BADRAP Video Review 
Highlights from 2015. Because a picture is worth a thousand words: 
2015 Year End Review: "We can do hard things"
When we first announced that we were devoting more of our time and resources to pet owner support instead of straight-up dog rescue work, we wondered how you would respond. Would we lose supporters? 

Just the opposite.  Your positive feedback was immediate and encouraging. With each training class and outreach event, it feels like an army of unseen partners is with us who want our collective communities to have the best possible help for dog owners, 'blocky dog' owners especially. The need for this focus is huge - much bigger than we are. But the dogs remind us that small victories can and do define our future. Thank you for joining us as we march forward into 2016.

How are things shaping up? In 2015...

510 families met with our team for specialized help and services.
315 free microchips were implanted at our health clinics. 
174 dogs received a free spay/neuter surgery. 
60 families attended our Pit Ed classes. 
30 families welcomed a BADRAP-adopted dog into their lives.

Oh Oakland, we love you 
Three Oakland school principals rolled out the welcome mat to our mobile spay-neuter van in East (photos) and West (photos) Oakland. We were feeling the community support in '15! 

One of the highlights of our year was an invitation to the Mingleton Temple Church (photos), where the preacher preached and the choir sang hymns from inside the chapel while we worked our event in the parking lot. A very special treat for all of us.

Dr. Noe and her staff hosted us at the Well Pet Veterinary Clinic in Pittsburg ( photos) for two events. They also performed between 14-22 surgeries in our van at each of the five long and busy health clinics held in Oakland throughout the year. Kathy Kinnear's touching  photos made these events real for Internet viewers. We're planning a gallery show in 2016 to highlight her work.

People get it, and the demand for free and affordable spay/neuter surgeries is strong and getting stronger. In addition to 'fixing' blocky headed dogs, we fielded a never ending stream of requests for surgeries for other breeds in 2015, especially 
small dogs
, German Shepherd dogs and Huskies . We fit in as many as time and resources allow. With this kind of demand, we're grateful to all of the hosts who said 'Yes' to our events and to the other busy spay/neuter providers who are bringing resources to our communities.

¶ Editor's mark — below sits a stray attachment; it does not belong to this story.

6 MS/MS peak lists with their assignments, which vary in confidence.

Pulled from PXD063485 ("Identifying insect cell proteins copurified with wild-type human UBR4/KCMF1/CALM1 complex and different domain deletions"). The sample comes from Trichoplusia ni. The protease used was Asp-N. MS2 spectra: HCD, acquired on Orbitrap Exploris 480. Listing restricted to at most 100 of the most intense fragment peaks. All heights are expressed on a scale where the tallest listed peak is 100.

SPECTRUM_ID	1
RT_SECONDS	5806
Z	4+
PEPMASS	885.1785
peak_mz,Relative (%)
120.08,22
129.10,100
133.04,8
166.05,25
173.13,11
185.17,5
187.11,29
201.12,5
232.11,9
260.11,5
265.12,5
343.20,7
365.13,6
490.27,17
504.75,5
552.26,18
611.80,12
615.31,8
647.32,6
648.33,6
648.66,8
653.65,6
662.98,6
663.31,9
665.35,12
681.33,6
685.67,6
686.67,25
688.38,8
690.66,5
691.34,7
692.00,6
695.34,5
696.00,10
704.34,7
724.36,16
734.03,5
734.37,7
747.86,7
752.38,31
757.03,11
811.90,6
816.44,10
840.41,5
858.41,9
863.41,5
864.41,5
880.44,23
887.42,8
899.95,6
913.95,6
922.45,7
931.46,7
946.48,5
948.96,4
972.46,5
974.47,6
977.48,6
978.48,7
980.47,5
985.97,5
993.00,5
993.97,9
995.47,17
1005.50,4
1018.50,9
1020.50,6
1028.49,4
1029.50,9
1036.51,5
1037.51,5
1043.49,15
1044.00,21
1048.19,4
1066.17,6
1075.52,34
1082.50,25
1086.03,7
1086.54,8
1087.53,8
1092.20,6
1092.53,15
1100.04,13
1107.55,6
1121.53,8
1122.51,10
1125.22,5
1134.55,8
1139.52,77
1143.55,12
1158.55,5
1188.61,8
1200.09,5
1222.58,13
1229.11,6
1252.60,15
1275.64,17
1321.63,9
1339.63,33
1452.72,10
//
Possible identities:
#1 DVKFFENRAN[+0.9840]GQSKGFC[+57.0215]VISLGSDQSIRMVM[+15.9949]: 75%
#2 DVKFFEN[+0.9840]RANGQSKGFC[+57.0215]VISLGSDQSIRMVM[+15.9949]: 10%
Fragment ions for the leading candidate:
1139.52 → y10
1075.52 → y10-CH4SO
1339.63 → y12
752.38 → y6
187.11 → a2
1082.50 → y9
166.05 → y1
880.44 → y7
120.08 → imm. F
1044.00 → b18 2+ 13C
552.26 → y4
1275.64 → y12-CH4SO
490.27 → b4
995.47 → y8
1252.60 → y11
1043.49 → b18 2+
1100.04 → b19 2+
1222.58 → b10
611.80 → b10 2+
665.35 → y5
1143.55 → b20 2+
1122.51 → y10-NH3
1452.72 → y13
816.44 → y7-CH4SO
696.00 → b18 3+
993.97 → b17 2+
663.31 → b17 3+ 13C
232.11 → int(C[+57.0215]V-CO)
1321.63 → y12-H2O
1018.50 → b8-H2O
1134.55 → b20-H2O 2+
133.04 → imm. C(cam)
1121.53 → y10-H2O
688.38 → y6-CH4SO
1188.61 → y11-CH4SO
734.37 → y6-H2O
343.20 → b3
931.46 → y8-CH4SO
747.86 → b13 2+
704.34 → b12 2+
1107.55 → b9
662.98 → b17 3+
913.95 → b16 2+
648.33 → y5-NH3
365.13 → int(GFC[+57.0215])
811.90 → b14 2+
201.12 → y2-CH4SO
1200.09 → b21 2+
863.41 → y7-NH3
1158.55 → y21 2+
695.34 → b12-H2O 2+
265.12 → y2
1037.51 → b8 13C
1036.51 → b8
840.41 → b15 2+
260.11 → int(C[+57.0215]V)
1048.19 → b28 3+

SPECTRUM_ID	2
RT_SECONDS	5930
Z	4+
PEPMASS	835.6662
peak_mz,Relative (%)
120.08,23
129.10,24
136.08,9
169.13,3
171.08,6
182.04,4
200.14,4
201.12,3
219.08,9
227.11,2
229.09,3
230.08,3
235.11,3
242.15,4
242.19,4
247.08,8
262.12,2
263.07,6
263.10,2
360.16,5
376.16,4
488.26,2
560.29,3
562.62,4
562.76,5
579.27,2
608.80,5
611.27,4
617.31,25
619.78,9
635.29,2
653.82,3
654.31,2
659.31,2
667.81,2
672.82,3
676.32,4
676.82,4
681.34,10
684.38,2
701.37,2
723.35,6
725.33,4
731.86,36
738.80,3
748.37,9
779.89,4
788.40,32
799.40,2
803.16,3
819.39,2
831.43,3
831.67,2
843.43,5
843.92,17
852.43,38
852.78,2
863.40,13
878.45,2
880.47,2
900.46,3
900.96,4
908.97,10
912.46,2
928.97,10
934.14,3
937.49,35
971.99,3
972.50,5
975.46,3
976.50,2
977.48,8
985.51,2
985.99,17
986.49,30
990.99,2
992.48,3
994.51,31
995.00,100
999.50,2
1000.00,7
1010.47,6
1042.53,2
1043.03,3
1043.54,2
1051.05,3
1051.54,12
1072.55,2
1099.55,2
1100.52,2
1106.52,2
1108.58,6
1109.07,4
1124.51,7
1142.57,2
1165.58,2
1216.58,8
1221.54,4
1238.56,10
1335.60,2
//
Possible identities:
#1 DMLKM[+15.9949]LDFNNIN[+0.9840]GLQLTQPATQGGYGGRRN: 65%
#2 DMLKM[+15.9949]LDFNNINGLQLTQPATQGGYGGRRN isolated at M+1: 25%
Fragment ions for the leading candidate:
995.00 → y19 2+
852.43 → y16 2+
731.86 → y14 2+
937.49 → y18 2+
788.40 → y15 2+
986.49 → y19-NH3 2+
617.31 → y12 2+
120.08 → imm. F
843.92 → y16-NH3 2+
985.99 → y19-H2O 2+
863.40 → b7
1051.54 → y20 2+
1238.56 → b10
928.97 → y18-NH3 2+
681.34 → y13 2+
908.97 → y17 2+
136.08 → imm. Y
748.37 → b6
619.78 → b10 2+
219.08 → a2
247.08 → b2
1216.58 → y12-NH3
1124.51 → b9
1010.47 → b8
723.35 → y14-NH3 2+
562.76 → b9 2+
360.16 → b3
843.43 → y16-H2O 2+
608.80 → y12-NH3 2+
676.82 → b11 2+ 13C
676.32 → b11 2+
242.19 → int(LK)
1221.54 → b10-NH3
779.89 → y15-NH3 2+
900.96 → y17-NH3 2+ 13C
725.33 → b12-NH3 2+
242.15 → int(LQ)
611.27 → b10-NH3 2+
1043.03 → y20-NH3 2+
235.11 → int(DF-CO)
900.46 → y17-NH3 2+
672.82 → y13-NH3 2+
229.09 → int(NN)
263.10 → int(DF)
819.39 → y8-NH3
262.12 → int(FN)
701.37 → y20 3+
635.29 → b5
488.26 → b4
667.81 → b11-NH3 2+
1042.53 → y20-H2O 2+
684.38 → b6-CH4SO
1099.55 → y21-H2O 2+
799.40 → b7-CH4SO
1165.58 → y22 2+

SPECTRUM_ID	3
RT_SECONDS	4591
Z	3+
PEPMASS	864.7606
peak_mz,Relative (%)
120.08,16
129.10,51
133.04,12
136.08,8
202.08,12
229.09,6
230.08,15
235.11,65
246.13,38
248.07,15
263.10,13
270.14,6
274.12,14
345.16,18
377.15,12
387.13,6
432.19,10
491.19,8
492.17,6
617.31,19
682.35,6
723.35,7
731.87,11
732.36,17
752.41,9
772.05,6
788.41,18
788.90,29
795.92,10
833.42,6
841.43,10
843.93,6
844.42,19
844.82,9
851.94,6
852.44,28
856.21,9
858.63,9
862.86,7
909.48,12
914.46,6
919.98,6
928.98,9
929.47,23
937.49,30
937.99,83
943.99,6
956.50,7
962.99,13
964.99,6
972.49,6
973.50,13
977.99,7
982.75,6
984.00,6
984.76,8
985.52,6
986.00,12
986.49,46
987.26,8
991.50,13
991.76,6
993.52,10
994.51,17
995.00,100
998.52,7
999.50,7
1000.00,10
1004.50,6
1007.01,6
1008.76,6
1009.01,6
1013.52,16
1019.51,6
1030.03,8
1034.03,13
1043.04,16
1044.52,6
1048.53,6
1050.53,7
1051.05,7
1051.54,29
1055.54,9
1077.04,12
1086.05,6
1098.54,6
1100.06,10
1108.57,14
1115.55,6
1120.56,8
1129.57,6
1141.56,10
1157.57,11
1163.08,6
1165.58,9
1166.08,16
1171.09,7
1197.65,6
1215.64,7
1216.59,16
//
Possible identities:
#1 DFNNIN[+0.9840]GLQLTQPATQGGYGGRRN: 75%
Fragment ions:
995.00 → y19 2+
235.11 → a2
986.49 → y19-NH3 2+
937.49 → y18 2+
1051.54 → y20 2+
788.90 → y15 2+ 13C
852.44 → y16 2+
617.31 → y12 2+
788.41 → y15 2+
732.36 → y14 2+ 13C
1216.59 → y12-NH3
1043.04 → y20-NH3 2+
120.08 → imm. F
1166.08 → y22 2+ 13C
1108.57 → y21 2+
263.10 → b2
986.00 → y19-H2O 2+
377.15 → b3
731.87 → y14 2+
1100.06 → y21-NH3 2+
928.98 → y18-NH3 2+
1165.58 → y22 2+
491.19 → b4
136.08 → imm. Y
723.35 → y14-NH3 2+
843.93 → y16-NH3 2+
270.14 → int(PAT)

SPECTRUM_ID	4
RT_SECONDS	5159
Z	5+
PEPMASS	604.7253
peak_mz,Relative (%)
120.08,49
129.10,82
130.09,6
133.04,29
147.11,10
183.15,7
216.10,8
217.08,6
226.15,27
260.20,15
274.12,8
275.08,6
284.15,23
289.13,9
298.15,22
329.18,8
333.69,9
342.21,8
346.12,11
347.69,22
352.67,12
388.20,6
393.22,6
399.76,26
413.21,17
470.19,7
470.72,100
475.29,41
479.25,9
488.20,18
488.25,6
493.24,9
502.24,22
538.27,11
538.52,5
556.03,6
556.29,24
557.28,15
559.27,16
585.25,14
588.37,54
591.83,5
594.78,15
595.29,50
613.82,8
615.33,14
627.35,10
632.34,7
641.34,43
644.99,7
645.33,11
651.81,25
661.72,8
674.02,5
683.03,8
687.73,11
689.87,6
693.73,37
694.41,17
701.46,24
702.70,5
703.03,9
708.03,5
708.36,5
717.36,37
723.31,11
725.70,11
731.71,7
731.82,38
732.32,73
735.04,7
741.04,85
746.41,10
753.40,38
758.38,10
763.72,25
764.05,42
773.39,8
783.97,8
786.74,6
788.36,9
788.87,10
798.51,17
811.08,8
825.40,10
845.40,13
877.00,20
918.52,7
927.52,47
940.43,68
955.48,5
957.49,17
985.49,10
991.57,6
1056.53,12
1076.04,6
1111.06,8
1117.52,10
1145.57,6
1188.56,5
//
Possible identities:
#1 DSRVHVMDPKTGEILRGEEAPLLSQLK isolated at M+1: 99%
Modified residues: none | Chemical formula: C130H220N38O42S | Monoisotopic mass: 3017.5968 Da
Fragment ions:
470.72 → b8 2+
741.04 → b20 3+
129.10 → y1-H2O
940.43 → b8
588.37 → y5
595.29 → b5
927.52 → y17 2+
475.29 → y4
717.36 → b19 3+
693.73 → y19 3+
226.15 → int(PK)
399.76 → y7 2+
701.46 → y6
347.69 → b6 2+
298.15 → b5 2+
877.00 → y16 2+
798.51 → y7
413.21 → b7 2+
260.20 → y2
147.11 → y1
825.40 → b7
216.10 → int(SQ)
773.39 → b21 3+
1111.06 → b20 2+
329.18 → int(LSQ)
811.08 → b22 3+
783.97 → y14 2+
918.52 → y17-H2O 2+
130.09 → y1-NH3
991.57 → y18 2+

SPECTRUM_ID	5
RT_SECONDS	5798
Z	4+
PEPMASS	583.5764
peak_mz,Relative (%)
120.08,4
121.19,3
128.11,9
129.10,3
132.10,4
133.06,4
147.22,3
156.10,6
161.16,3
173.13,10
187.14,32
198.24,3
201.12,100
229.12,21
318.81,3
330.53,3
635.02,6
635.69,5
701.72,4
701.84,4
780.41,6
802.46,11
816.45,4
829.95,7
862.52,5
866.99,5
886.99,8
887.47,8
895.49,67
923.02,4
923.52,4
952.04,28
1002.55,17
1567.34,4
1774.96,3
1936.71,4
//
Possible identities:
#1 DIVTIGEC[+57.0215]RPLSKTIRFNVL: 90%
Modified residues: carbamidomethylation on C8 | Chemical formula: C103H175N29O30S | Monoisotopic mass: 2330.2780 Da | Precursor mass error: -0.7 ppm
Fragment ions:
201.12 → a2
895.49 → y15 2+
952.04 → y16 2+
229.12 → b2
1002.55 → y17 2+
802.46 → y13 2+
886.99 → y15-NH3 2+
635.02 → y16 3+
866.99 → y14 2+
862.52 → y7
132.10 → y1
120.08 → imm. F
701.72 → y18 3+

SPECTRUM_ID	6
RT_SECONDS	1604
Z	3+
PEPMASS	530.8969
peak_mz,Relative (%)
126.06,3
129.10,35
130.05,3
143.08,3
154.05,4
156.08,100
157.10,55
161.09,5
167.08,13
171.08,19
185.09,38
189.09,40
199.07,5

Below: We first met this couple when their pup was in total health crisis. Sadly, it was too late and he died the next day. They came back with their new pup for his first vaccines and a vow to stay connected so he can get the help he needs to grow strong and stay healthy.

Good Samaritans. A Year of Heroes

It was an especially good year for rescues and rescue placements facilitated by Good Samaritans in our community. Most of the dogs in this photo montage were found in Oakland. It was a pleasure to work with so many compassionate people who were willing to stop in their tracks to offer fast help. 

With these cases, we generally assist with owner searches, some vet care, behavior/training support and placement assistance as well as consultations for helping finders map out their best options. More info. Eight of the dogs in this graphic came to the Rescue Barn for additional TLC and re-homing last year.  

We don't like that so many dogs are falling through the cracks in our town(s), but we sure love how our community is responding to the need.

It's the new Now.
The importance of dog owner support programs is catching hold in animal welfare circles and garnishing attention on various sites that cover animal topics. Dodo ran an article this past year with a story of Veronica, one of our clients who struggled with homelessness.  ARTICLE

< Click on our Keep'Em Home logo to meet some of the people and dogs who inspire this program. 

We offer several ways to donate. Please consider giving a tax 

deductible gift to help us push this boulder up the hill in 2016

for the dogs and the people who call them family. Thank you!

EIN Number - 94-3397172

Rescued dogs. Where do they come from?
Thirty three rescued dogs joined our adoption program and 36 others who came to us were transferred to rescue partners. Nine dogs came to us as unclaimed Oakland strays or from families in crisis in Oakland, thirteen dogs came to us from Hayward Animal Services, four came from Contra Costa Animal Services, fourteen came from Antioch Animal Services, twelve came from Napa County Animal Services, one came from Lake County Animal Services, three came from Berkeley Animal Care Services, four came from Yolo County Animal Services, two came from Central CA Valley shelters, and one young male came to us from Bermuda.  

Rescue Relief in 2015

North bay shelters and rescues jumped into action after the tragic Valley Fire destroyed homes and lives in Lake, Sonoma and Napa Counties. We did our part to open precious North Bay kennel space by accepting twelve pre-fire shelter dogs from Napa County Animal Services (including Babette on the right). And then came Whimsy (left) who was found inside the fire zone but never claimed. Eight of the dogs pulled from Napa were small dogs - a big first for us!